Ethiopian wolves live in close-knit territorial packs but they forage and feed alone on small prey. Wolves are most active during the day with peaks of foraging activity synchronized with the activity of rodents above the ground (Sillero-Zubiri & Gottelli, 1995a; Sillero-Zubiri et al., 1995a and b). Occasionally small packs chase and kill young antelopes, lambs, and hares. Wolves will also take carrion, but dogs and jackals tend to monopolize carcasses (Sillero-Zubiri & Gottelli, 1995a).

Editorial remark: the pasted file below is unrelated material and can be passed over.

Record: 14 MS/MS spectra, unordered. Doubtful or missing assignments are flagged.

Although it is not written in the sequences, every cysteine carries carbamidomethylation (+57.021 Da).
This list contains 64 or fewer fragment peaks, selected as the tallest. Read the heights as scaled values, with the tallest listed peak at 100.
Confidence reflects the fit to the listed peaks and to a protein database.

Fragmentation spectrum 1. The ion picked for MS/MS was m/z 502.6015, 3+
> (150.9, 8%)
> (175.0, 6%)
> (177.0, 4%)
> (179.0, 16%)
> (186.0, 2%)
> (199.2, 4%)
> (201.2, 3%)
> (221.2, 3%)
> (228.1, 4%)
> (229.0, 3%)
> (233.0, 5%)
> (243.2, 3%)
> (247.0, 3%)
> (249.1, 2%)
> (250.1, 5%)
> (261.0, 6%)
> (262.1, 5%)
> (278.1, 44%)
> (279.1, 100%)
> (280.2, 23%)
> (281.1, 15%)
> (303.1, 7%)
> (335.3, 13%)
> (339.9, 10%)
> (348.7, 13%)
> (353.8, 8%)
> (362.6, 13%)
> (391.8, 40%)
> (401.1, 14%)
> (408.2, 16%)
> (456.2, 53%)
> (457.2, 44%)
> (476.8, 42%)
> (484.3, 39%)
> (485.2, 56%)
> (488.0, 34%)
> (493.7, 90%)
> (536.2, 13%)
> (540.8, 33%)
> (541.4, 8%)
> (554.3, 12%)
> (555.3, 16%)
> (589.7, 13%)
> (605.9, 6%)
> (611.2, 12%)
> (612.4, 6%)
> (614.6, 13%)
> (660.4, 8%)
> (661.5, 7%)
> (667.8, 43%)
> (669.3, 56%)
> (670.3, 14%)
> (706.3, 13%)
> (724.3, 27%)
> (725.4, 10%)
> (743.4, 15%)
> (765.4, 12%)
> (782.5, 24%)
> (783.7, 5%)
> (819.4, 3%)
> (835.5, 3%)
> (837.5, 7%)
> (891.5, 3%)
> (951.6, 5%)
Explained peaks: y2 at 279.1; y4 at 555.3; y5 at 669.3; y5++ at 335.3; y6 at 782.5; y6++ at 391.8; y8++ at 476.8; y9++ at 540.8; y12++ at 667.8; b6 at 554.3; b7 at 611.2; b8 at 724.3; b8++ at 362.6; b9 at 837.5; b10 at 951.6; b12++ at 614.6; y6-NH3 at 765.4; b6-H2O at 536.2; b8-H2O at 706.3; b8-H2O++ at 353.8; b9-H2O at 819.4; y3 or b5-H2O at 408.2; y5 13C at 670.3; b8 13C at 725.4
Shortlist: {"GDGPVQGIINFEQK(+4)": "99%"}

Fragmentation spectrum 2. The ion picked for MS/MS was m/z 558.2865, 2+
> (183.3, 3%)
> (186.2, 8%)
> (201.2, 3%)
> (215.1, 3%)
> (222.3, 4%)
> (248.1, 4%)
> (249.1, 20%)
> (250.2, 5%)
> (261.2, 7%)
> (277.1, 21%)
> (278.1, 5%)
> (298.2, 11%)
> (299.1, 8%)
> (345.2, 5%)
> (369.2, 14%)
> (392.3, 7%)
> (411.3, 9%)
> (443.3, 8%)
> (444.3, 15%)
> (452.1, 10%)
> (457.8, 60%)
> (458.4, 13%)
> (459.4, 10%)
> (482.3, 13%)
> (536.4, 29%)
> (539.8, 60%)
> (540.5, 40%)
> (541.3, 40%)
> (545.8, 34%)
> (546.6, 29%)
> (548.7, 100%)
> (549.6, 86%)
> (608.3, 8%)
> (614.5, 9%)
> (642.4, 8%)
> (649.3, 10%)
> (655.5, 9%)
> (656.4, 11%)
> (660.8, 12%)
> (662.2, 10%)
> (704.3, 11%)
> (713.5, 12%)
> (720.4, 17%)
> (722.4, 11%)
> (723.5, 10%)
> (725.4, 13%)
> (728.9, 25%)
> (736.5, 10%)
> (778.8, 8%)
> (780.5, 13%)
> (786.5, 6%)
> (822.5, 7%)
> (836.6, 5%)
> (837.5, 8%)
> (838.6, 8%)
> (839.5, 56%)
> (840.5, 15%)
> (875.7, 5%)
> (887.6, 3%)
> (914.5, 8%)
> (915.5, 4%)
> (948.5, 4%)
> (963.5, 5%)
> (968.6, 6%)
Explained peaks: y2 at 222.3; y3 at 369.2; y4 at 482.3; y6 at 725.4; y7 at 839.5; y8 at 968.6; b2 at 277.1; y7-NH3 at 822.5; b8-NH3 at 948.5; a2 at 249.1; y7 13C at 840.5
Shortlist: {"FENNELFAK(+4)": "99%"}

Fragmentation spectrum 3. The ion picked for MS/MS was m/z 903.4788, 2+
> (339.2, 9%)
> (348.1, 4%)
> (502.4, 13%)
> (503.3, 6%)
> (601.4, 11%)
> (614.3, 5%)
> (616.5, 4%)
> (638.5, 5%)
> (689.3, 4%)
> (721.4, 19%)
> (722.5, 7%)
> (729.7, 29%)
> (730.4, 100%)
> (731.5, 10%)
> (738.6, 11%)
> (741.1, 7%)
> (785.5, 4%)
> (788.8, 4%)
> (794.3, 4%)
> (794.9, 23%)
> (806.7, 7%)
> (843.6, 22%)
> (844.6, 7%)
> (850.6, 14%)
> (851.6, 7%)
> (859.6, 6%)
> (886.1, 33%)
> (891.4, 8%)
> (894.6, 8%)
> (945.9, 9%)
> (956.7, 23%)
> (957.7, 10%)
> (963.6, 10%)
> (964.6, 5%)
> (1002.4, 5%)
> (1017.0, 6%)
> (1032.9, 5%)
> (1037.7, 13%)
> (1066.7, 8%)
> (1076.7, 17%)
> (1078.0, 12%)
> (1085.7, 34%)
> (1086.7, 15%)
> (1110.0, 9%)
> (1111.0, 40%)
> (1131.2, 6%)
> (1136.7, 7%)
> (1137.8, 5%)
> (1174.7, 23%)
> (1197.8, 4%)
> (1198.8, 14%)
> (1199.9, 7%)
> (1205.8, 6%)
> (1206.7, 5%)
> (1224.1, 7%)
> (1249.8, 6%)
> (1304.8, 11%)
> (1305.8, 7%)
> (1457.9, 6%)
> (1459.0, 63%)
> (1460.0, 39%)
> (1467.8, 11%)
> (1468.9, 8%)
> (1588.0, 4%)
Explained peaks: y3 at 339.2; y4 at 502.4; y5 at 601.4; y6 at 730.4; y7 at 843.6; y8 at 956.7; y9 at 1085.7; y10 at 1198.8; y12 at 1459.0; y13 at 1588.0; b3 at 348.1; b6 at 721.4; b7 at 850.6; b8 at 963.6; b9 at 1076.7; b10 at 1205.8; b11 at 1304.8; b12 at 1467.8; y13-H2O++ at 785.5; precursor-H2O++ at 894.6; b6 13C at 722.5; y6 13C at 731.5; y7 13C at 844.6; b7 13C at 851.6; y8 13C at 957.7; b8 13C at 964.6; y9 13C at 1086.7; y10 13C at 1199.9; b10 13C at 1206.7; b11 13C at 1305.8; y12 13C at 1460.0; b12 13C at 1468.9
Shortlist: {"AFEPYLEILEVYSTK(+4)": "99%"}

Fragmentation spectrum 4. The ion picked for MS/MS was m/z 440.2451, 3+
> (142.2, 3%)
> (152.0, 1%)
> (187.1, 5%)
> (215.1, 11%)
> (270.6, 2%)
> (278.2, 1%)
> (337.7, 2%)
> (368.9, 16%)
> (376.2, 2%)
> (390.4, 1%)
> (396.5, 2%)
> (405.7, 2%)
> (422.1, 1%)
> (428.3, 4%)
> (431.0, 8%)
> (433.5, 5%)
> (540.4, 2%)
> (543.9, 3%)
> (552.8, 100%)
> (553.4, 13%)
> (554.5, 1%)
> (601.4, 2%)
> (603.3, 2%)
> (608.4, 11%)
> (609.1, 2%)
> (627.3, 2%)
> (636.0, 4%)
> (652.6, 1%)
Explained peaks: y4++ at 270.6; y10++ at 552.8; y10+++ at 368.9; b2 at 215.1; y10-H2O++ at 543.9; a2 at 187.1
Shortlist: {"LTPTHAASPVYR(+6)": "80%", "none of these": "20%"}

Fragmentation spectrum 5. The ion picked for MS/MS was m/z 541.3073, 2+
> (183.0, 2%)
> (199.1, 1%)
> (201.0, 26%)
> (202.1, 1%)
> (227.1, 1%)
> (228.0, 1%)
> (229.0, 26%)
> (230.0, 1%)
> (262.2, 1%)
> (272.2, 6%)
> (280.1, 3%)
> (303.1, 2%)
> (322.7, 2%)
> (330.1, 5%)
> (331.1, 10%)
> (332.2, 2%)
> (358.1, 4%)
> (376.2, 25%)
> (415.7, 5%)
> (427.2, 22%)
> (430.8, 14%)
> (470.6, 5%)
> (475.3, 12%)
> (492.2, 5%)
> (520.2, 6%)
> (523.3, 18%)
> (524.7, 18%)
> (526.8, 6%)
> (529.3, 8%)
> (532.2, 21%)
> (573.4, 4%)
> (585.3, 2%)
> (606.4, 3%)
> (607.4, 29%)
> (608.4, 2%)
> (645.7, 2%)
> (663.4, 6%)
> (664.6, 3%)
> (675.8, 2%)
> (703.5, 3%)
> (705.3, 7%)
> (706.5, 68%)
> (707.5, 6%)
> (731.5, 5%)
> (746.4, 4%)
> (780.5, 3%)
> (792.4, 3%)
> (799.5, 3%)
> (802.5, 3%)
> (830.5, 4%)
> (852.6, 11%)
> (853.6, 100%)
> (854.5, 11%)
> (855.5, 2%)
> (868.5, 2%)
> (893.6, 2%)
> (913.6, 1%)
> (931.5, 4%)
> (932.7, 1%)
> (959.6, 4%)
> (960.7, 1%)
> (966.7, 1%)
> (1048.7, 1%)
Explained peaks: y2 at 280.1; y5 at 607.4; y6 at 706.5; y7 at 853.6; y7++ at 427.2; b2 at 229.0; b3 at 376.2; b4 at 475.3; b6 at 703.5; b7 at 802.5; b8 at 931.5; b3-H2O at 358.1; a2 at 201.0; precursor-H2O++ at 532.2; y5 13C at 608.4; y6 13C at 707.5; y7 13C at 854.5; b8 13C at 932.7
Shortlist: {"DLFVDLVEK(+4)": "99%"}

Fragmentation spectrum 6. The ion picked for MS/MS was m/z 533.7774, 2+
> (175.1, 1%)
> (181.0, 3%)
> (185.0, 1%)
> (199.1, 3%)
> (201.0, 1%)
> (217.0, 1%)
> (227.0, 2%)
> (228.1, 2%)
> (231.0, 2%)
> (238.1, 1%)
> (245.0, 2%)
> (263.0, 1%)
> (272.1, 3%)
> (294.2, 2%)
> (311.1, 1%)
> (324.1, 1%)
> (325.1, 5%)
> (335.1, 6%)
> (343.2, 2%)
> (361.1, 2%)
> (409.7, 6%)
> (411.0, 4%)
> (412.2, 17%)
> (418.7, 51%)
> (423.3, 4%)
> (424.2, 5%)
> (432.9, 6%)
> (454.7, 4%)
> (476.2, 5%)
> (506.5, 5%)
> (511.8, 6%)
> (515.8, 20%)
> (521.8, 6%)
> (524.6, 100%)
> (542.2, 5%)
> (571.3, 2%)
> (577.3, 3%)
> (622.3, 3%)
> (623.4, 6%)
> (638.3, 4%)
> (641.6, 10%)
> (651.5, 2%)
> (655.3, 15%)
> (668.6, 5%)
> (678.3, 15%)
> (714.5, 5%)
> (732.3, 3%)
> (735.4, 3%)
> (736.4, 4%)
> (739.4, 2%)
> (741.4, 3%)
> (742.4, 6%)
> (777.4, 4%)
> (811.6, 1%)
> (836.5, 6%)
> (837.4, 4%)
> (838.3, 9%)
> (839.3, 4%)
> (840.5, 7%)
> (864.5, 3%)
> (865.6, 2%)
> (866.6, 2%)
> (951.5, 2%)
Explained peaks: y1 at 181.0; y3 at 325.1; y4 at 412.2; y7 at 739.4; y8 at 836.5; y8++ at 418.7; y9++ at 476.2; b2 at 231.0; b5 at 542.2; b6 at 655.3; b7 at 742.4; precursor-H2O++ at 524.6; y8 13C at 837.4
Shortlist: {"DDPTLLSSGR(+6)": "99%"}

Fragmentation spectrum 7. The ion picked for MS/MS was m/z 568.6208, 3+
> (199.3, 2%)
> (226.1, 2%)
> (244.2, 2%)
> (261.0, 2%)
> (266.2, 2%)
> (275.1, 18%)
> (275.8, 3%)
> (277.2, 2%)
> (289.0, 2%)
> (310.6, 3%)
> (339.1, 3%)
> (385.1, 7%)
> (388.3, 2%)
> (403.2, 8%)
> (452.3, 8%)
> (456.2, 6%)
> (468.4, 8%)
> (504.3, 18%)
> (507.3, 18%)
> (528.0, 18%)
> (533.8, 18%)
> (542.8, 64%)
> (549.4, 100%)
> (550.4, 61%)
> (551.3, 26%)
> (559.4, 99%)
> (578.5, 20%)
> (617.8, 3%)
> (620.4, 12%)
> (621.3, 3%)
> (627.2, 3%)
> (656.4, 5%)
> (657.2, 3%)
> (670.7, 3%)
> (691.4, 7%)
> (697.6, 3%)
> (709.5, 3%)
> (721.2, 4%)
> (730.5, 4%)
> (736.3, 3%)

In the Bale Mountains they feed almost exclusively upon diurnal small mammals -mainly giant molerats (Tachyoryctes macrocephalus), a Bale endemic, and grass rats Arvicanthis blicki , and Lophuromys melanonyx (Sillero-Zubiri & Gottelli, 1995a; Sillero-Zubiri et al., 1995a). Elsewhere, the giant molerat is replaced in the diet by the smaller common molerat, T. splendens (Ashenafi et al., 2005), but in some areas wolves depend entirely on small rats, particularly Otomys typus and Arvicanthis abyssinicus (Marino et al., 2010).